A Humanized Architecture: A Center for Education, Culture and Heritage In Akkar Al Atika

The project aims at raising awareness to the importance of the rural life, the value of the heritage and the sense of being rooted and belonging to a place, through the use of local expertise, material, and responding to the local physical and environmental needs.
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Designer(s) : Wael Daher

University : AZM University

Tutor(s) : Dr. Tarek Azzaz and Dr. Sany Jamal

As a graduating student of architecture and based on my understanding of my responsibility as a future architect, my project addresses a pressing lived experience in my hometown Akkar El Atika, a humble village with a dormant past and a neglected glorious heritage, suffering from an ongoing drifting away from the roots, oblivion to the history of the village and its identity. The project is stemmed from my interest in architecture that is addressing humans in the first place, rather than the architecture that aims to exhibit and distinguishes itself. It is an architecture that digs deep into the past and extracts lessons to create a continuity and reestablishes the harmonious sense of belonging to what our ancestors have left behind as our inheritance in techniques of construction, spatial definitions and cultural heritage as it sustains an active public realm supported by the built environment.

My village, Akkar Al Atika, which gives its name to the Akkar district has lost its historical importance and sadly lost as well its uniqueness due to the detachment of the majority of Akkarian people from their history and the neglect of heritage and traditions leading to an architecture with a sole purpose to provide locals’ immediate needs and responding to economical restraint condition and traditionally built unique old buildings, which defined the rural character to the region, are rapidly disappearing from the rural fabric and the village is losing every character and lends itself to a pseudo urban neutral forest of concrete boxes.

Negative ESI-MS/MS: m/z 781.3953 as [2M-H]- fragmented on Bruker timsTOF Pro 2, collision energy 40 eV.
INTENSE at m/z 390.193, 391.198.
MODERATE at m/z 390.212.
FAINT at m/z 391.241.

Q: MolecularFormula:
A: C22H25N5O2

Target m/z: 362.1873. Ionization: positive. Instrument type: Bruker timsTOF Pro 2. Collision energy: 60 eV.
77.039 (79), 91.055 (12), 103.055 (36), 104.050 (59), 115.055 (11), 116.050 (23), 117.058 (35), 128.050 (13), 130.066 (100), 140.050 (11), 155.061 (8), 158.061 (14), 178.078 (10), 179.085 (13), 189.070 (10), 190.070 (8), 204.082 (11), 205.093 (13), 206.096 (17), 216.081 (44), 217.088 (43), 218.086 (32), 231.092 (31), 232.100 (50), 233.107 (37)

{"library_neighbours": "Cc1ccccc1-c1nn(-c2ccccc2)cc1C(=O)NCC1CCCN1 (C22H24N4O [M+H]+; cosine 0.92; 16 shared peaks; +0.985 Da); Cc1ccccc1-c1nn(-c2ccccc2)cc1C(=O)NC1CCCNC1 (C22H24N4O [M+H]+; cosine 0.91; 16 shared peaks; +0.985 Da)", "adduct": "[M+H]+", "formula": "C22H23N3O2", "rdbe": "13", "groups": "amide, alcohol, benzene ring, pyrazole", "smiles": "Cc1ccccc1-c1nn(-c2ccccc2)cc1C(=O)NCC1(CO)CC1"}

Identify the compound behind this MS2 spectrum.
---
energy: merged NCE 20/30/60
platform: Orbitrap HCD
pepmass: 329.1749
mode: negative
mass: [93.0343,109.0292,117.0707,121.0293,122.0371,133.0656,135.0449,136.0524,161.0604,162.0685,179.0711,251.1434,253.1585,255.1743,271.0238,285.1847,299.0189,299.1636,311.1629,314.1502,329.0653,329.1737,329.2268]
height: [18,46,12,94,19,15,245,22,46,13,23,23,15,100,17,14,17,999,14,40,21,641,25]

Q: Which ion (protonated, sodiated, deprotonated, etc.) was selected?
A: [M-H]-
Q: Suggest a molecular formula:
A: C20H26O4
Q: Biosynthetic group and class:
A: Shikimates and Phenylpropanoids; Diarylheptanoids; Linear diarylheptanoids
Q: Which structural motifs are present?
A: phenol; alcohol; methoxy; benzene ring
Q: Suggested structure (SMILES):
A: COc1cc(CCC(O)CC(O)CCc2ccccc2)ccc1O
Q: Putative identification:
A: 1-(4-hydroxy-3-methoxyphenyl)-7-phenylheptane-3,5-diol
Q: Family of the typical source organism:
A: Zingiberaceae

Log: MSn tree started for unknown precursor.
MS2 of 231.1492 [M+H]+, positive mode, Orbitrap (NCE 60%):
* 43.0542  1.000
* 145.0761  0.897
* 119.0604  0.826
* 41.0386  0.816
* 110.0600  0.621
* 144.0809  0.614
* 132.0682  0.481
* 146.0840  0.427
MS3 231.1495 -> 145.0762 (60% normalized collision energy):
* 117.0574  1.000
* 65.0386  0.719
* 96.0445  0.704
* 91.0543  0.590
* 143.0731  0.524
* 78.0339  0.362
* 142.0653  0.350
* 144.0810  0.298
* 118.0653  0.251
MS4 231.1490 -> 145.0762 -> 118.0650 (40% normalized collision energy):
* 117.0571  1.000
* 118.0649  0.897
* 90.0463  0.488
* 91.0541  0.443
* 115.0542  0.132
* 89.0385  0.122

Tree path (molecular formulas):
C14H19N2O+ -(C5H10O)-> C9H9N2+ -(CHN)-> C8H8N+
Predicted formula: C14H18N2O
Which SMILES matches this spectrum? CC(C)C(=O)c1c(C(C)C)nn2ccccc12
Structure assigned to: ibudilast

The strategy in solving this alienation and absence of awareness of the value of the heritage and identity of the village is to research and look back in time into the local building traditions that have survived the years before they were lost as it focuses is the ancestors’ know-how, the lessons learnt from a study of the vernacular and local remaining expertise,  blending harmoniously the new masses within the context, offering flat roofs as places of gathering and meeting, allowing the natural light, the stone materiality to create unique spatial experiences that fuse softly between the exterior and the interior. The project investigates mainly how can we can progress to a humanized architecture that fits in Akkar al Akita and becomes a precedent to follow in the region helping the villagers to know and value their history and sharpen awareness of a heritage long forgotten and buried under our feet.

The design proposes to enhance the role of the mosque and redesign it into a place of tranquillity and worship, and it attempts to blend the new mass within the agricultural steps, underground, where the retaining stone wall plays the role of exterior and interior. In addition, having the rooftop is accessible as an open platform, and it’s shifted from the wall to make light penetrate the inside spaces.